‘I don’t like all the numbers in that circle.’ She would say. I had replaced all of them with their digital variants but she had a problem with them as well. In the end, she decided to stop all of them at 8:48 PM.

Four weeks isn’t long, I know, but I was in love, and I had grown accustomed to her. She had embraced my life like a tattered blanket covers a child on a cold winter night. I still felt cold, but she was all I had. Her idiosyncrasies had become a part of my life, and any deviance from this new found version of sanity would annoy us both.

I was working on a little PowerPoint presentation that was due at office the very day, when I heard a splat in the kitchen.

Akansha had dropped an egg, and on seeing me, she ran straight to the bedroom.
When she came back fifteen minutes later, I was done with boiling an egg and making coffee for myself.

‘Go and get another egg. I’ll make you breakfast’

‘It’s okay, honey. I’m okay with just one egg’

‘No. You always have two eggs. Go rush. I can’t go out.’

‘I’ll have something on my way. I’m late for a meeting anyway’

‘GO GET ME ANOTHER EGG!’ Her demands knew no end.

‘Stop screaming at me, Akansha.’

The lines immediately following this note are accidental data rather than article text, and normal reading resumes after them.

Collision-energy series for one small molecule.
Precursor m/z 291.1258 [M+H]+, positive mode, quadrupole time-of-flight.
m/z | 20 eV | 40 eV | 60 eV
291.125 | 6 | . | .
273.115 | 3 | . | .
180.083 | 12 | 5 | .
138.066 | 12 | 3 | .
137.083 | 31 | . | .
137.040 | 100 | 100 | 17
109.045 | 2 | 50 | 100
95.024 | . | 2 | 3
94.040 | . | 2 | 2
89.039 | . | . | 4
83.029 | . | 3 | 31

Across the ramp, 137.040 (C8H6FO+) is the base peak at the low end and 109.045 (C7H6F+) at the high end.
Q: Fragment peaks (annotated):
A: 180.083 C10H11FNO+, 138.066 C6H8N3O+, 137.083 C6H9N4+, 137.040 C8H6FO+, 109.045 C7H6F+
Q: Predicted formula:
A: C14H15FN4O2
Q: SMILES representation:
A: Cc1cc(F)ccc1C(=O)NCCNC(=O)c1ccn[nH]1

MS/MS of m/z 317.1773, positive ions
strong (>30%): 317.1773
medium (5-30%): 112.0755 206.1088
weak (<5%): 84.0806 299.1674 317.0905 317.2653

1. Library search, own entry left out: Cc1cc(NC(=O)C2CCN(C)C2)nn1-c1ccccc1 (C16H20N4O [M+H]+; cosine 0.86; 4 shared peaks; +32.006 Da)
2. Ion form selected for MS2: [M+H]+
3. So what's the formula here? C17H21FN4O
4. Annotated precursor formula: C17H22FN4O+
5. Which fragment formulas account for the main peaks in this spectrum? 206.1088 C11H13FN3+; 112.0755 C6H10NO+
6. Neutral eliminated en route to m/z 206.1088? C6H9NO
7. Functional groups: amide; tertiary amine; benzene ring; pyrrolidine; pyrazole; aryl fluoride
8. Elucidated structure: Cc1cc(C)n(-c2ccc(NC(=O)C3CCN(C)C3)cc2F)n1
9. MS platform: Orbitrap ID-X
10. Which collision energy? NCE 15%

‘Stop being intolerable, then.’

‘I’m not being intolerable. You’re the one being intolerable. ’

She started crying again, and I as I rushed in to comfort her, which had by then become almost a reflex to me, she pushed me aside.
Haplessly, I fell down and hit my elbow on the breakfast table.

She didn’t even grace me a look as I curled up into myself in pain. I didn’t know what stung more- my elbow, or her complete nonchalance.
I knew I couldn’t retaliate. She resonated between strength and weakness, and I couldn’t tell one from the other.

My phone had fallen out of my hand during the fall.
The lock screen read 8:05

‘Shit. I’m late. I have to go, Akansha. I’m sorry. I’ll get an egg when I come home’

I came back from work at five past eight but I had to wait outside because Akansha had locked the door. My knocking was futile, and so were my cries of apology. Finally, I used my spare key to open the door. I always kept a key, just in case.

The house was a mess. The curtains were pulled down, and my bookshelves were no longer shelves.

I had come home to a disaster before, but this unprecedented.
The kitchen clock read 8:48. Like always.

The door was locked from the inside, so there couldn’t have been a break in. My next natural instinct was to search for Akansha to ensure her well-being. A few frantic minutes later, I found her in the bathroom tub, covered to her neck in water, murky with her own blood.

‘And then?’ The officer stared at my face?

I took her out of the water, I mean, the blood, and I rushed her to this hospital. She was breathing, by the intensity was decreasing with every breath she took. I had covered her wrists in large swabs of cotton, and that had significantly reduced the bleeding, but she had lost a lot of blood already.